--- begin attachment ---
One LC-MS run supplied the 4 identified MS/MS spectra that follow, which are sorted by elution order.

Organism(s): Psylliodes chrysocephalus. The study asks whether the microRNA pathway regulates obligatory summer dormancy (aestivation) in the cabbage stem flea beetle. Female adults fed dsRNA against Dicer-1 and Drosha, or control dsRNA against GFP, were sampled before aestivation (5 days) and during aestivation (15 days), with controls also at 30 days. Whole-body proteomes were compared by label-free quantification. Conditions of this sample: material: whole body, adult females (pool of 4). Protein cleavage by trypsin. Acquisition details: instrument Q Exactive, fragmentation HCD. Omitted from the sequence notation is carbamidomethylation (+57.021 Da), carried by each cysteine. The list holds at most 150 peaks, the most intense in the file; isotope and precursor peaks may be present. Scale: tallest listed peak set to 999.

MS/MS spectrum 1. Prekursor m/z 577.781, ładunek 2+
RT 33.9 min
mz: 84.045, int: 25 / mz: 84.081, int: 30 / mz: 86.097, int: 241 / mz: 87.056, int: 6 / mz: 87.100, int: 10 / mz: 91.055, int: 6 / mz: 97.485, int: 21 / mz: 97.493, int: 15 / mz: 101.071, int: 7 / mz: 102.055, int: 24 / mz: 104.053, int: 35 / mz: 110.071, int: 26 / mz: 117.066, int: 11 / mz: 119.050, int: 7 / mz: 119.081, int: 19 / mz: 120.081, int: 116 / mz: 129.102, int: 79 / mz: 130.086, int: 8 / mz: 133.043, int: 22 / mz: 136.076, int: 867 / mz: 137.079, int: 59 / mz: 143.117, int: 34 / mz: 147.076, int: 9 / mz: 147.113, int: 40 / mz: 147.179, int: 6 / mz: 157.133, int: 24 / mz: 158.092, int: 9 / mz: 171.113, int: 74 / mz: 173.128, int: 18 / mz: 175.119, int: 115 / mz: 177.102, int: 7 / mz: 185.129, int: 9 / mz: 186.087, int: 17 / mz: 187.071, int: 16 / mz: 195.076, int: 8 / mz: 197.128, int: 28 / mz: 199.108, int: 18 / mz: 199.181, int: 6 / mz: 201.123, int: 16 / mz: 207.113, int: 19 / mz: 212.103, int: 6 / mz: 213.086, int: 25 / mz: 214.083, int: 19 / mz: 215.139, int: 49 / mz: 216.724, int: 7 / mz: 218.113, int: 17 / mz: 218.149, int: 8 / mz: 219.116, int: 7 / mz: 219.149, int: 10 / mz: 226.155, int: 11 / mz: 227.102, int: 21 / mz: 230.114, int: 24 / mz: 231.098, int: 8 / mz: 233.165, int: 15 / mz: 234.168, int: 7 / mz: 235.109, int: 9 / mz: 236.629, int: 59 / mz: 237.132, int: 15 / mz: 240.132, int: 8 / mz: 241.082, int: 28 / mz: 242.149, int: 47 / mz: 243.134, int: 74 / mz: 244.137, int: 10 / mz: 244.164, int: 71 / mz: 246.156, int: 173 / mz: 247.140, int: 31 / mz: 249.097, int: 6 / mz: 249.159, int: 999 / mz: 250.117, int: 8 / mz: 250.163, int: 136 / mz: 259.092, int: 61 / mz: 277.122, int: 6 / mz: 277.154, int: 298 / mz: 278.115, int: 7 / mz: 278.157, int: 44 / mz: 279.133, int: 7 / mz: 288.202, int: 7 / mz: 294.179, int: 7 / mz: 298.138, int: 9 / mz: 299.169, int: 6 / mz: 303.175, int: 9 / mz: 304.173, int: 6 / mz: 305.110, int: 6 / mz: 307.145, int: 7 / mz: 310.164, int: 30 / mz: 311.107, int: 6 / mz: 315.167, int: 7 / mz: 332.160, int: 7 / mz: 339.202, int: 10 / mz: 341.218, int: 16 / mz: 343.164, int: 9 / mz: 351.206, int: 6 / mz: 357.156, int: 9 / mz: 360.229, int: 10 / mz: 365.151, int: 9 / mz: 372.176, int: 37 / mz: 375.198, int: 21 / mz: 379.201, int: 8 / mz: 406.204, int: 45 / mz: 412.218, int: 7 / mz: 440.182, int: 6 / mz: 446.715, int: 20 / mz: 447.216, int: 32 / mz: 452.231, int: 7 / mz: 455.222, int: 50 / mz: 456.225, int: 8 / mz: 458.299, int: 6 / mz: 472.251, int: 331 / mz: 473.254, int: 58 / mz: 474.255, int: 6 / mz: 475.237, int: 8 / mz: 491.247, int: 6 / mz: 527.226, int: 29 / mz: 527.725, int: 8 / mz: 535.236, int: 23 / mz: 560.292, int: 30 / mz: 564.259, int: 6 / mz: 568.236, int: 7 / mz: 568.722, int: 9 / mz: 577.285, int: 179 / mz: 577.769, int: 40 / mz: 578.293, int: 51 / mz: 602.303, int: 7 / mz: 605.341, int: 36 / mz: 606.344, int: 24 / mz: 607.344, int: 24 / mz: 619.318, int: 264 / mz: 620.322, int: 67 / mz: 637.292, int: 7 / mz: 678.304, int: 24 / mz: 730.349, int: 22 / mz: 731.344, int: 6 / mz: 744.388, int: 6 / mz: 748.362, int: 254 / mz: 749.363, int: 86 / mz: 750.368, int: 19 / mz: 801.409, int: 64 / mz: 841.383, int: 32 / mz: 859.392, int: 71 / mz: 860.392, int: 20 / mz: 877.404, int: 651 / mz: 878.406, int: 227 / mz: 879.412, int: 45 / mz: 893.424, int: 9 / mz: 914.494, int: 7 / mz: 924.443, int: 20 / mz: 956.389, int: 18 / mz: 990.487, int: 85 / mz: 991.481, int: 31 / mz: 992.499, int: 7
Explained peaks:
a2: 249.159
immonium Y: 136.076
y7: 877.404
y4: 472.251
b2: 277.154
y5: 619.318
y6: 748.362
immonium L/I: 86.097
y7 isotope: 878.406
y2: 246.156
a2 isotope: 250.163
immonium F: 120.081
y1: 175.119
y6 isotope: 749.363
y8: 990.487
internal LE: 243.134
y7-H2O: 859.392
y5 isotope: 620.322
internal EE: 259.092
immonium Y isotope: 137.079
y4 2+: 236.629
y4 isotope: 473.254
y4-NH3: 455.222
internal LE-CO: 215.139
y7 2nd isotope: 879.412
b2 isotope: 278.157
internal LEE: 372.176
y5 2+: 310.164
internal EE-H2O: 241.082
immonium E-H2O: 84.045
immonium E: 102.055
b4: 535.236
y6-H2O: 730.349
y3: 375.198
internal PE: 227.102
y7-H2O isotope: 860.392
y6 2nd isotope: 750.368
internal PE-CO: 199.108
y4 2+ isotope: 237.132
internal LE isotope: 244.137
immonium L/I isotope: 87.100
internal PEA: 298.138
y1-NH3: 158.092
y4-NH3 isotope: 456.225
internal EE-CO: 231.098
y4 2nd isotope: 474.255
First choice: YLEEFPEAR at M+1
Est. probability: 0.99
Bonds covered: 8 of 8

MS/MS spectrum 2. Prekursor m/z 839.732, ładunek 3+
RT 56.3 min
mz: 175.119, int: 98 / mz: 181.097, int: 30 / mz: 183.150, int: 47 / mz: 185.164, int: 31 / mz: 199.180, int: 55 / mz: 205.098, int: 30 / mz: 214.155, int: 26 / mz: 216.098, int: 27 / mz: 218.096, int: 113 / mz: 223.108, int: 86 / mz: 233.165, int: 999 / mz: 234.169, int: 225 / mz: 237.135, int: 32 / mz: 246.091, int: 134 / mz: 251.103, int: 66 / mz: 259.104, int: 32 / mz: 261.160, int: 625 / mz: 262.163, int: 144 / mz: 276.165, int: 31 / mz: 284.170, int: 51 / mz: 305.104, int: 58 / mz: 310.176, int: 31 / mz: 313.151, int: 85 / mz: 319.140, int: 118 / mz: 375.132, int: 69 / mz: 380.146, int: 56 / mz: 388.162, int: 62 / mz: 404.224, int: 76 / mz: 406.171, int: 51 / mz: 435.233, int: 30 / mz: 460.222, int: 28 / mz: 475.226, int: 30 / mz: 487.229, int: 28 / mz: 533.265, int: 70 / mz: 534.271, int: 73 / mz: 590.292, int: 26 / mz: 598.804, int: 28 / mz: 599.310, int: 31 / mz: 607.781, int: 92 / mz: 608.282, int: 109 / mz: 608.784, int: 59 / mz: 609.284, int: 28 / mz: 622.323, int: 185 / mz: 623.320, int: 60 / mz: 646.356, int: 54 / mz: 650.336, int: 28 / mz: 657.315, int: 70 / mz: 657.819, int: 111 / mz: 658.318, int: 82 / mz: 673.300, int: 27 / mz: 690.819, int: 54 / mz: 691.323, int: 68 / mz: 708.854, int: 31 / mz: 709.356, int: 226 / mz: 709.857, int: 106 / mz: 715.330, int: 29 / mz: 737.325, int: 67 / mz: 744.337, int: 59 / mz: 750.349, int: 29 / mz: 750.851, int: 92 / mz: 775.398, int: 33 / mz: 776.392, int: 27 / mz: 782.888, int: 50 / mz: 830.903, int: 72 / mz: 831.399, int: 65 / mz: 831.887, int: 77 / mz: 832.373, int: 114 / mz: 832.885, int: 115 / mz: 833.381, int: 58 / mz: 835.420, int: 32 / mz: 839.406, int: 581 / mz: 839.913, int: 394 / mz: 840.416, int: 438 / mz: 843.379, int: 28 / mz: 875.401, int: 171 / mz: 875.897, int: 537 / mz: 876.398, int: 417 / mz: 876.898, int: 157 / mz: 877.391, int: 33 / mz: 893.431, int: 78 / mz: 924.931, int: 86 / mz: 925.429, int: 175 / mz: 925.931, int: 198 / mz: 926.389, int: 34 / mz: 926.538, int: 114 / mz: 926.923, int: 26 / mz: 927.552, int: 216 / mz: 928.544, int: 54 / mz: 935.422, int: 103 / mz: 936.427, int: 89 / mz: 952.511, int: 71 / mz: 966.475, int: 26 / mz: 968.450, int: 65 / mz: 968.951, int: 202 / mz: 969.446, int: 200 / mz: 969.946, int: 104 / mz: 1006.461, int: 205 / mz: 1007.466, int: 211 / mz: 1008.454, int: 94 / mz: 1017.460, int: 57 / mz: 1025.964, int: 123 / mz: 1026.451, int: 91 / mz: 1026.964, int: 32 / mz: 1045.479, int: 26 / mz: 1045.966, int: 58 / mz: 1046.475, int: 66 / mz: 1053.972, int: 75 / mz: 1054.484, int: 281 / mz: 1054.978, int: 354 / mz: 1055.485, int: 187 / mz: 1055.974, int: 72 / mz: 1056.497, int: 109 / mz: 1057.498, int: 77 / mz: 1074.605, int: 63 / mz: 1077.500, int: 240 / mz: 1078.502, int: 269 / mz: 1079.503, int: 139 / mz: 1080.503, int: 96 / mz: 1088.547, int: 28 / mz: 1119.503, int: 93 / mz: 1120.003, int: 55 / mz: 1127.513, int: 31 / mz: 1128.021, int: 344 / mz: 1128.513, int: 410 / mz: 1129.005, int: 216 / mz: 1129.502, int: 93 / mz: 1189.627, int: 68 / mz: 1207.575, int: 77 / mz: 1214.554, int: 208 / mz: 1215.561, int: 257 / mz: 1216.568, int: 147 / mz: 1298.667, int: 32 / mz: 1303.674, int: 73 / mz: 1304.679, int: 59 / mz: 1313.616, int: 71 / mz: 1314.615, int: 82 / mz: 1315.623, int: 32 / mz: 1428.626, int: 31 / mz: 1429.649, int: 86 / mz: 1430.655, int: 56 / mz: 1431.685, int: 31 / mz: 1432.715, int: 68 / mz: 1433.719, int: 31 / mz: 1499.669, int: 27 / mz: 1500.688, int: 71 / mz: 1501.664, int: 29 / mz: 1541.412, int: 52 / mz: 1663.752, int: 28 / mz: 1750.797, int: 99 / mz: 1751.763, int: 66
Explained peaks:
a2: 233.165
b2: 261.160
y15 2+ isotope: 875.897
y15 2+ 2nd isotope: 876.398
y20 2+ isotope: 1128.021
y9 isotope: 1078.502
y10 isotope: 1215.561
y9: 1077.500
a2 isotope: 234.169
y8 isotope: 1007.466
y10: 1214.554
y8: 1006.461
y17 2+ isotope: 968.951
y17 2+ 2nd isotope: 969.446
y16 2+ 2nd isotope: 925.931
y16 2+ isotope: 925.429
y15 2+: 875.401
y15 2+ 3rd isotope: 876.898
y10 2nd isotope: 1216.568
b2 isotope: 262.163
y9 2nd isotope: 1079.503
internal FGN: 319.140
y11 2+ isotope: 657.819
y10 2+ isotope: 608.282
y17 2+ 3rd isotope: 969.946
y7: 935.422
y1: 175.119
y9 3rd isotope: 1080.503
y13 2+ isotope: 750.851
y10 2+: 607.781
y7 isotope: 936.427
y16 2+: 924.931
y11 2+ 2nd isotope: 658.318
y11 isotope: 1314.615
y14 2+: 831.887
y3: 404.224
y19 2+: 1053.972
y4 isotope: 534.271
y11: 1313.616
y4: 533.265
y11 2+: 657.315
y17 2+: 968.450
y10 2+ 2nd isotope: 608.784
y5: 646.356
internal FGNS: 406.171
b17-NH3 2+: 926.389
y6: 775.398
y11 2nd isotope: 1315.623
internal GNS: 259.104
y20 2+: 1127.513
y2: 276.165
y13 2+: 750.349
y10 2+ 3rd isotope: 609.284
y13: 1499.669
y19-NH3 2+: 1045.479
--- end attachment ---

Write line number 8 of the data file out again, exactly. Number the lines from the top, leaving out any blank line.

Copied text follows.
immonium Y: 136.076